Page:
After you have put together all that nutty stuff, you can selectively challenge some of your old PR’s. There are a number of ways to do it. Lots of people like to use those time adjusted for age conversion tools that Jim mentioned (which despite the hand waving subjectivity of the adjustment) seem to give good benchmarks for setting personal goals. You can also try to beat some swim other than your all-time PR. I was pretty jazzed when I beat a high school PR in the 500 free a couple of years ago. It might be 30 seconds behind my all-time PR, but faster at 40 than at 18 has a certain cache. Aim for the qualifying times for USMS Nationals if they are a good challenge for you. They do have a pretty solid, objective basis for comparing yourself to the universe of other swimmers your age. Also, you can simply start with a clean slate, and try to set your own Masters PR’s. I was pretty excited to beat a time from ’94 SCN’s this past spring. You can still claim to be getting faster as you get older. Finally, there are all the events you did not particularly swim well as a youngster. Hey, I may have never done the 50 fly in high school or college, but a PR is a PR.

If there is a common theme here it is that you need to decide what is important to you TODAY, and find a rational way of measuring achievement against that standard. For all the reasons you’ve cited, what you used to be able to do can be demoralizing if that is your sole criterion for measuring success. Take control of your dreams; you have that authority.

Matt

cinc3100
July 22nd, 2003, 06:04 PM
I remember someone thinking that if Murray Rose could swim as fast as a 50 year old than he did when he was younger, then everyone else could do it. It was easily for Murray because he was a natural swimmer, went to the olympics in 1956 and 1960 and of course in those days few distance swimmers crack more than 5,000 yards a day, More like 2,500 to 3,500 in the late 1950's. On the other hand, Ms Gould at her peak, because goggles started to become available did 10,000 to 12,000 meters. And these days, she swims around 3,000 meters or so. Her times in the longer distances like 200's are off from the teen years, a 2:19 200 meter freestyle versus 2:03 and a 2:38 versus 2:23. in the 200 meter Im. I think more master swimmers are like me and Ms Gould they are not doing their best times in their 40's. I think that to encourage other swimmers is to admit that people are slowing down. I can swim 50 meter breaststoke faster than ex-olympians in the 65 and up women age groups but for my age group I'm more average.

Ion Beza
July 22nd, 2003, 07:22 PM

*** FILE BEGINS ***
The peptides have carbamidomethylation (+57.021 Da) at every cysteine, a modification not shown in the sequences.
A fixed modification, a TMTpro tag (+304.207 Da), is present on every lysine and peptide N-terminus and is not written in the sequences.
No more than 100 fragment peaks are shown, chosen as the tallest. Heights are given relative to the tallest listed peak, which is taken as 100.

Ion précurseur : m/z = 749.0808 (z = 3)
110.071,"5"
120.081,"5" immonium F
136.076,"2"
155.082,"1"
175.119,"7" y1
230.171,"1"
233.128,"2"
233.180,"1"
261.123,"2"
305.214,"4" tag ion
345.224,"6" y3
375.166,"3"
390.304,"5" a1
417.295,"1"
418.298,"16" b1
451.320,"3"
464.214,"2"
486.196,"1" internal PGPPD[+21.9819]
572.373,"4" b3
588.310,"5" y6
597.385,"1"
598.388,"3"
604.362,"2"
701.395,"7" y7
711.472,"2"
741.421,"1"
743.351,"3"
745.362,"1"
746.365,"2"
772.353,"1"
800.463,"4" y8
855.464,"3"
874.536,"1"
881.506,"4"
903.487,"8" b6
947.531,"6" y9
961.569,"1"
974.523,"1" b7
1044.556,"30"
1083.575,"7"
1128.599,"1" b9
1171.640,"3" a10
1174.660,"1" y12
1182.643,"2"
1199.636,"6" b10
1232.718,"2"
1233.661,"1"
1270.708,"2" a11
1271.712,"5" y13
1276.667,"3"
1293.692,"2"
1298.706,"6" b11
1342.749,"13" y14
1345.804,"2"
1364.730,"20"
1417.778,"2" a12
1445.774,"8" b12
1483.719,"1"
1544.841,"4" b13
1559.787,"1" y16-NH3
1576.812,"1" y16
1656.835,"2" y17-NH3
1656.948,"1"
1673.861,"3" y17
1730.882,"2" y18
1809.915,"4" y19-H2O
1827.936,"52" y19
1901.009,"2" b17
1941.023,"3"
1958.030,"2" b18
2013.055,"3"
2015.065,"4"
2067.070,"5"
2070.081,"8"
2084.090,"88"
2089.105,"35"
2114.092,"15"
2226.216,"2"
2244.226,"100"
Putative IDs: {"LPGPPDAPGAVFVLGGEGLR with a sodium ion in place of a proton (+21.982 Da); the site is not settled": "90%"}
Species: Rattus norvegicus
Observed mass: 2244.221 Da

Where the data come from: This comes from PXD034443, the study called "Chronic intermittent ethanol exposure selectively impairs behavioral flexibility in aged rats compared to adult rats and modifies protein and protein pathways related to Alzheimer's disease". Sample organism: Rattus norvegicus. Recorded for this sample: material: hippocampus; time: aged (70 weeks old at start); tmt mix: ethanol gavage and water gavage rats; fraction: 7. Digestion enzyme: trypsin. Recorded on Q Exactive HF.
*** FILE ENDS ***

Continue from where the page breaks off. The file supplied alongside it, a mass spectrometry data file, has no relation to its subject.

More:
Originally posted by cinc310
Sorry,Ion, yes, Jim and Laurie Val are young compared to those in that are 65 and over.
...

What I mean is that last year's 49 years old Jim Thornton who went a lifetime best, is in my opinion younger than a 25 years old person who lives mediocre:

.) Jim defeated life by training for and performing a lifetime best;
so Jim is in his prime;

.) the mediocre is defeated by life, so the mediocre acts older.

I have seen staggering such examples, in a field requiring the sharpest mental skills, the field of mathematics:

.) someone is and trains to be in the prime of life, mentally;

.) slobs are mentally defeated by life, and they act older.

By my definition of young and old:

.) one is young, when one defeats life mentally and physically with a lifetime best or a near best;

.) one is old, when one is defeated by life.

cinc3100
August 2nd, 2003, 10:21 PM
Well, Ms Gould is going to swim at a masters natonals here. Maybe, she can bring the IM time lower. Like I stated if Shane Gould swims 200 meter Im why should be so concern about times.

ShariL
August 4th, 2003, 11:35 PM
Sorry about not responding sooner, as I was on vacation for a couple weeks. I appreciate all the different perspectives. Matt S, your post was especially insightful.

Cinc and USMSarah, I can tell we are in similar places. I think for most women (Dara Torres aside), if you peaked in your teens, it is pretty much a given that as a Masters swimmer, your times will be no where close to the teens. It's hard because the masters times in the 30's are still very competitive ... so I am holding out w/ my 200 FLY and maybe 400 IM until my 40's to compete.

One thing no one mentioned is the way in which some strokes/turns etc have gotten faster since most of us swam as age-group swimmers...e.g.,
- WAVE breastroke (my worst stroke as an age-grouper and the one thing I might be able to do more respectablly now)
- Backstroke flip turn

Anyway, thanks for all the input.

cinc3100
August 13th, 2003, 12:00 AM
Anyways, I have am update on this. I swam my 100 meter breaststoke just 13 seconds off of my youth. and that was a big improvement compared to the first time I did it. I made the national qualifying time in that and the 50 meter in my age group but the 200 meter breast I still need to learn how to swim it better and was 11 seconds off of National qualifying time. And my 200 meter Freestyle is about 43 seconds faster than the 200 meter breast. Its a medocre free time but if I could do it in breast or fly I would make top ten in the nation in my age group,oh well.